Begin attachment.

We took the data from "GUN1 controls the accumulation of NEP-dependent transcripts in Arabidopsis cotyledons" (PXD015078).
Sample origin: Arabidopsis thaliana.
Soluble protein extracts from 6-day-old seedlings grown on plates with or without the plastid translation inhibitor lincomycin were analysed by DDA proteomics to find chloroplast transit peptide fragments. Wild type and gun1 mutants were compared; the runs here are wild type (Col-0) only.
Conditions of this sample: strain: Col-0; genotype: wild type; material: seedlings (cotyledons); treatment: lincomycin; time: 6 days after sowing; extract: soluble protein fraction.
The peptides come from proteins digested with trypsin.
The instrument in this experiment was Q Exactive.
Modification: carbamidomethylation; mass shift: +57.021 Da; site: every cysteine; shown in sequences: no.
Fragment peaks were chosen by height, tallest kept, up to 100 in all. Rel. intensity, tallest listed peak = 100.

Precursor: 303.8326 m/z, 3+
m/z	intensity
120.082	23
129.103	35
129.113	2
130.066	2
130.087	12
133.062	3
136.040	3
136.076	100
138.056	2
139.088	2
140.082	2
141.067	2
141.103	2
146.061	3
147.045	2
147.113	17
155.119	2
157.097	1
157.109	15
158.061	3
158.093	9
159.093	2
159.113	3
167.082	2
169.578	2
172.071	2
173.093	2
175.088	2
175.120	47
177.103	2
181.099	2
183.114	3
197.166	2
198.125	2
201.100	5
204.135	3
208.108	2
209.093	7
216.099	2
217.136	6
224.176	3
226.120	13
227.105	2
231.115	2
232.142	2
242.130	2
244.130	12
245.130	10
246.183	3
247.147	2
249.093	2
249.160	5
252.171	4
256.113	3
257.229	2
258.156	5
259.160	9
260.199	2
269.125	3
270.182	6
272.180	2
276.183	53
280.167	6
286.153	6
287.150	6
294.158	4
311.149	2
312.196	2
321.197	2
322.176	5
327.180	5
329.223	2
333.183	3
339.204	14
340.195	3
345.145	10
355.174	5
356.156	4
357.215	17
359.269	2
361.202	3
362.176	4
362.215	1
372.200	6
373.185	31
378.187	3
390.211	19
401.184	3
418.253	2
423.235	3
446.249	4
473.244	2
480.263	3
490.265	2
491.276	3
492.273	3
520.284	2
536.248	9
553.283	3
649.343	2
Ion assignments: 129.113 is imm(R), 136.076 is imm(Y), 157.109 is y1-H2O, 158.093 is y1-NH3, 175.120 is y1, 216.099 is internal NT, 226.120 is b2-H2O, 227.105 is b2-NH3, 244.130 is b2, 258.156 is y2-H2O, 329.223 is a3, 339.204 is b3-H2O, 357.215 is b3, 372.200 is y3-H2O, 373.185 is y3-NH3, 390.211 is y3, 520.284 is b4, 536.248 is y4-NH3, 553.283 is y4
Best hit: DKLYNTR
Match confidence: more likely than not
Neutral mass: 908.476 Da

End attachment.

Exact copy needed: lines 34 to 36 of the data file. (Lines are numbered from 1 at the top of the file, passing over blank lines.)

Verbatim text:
167.082	2
169.578	2
172.071	2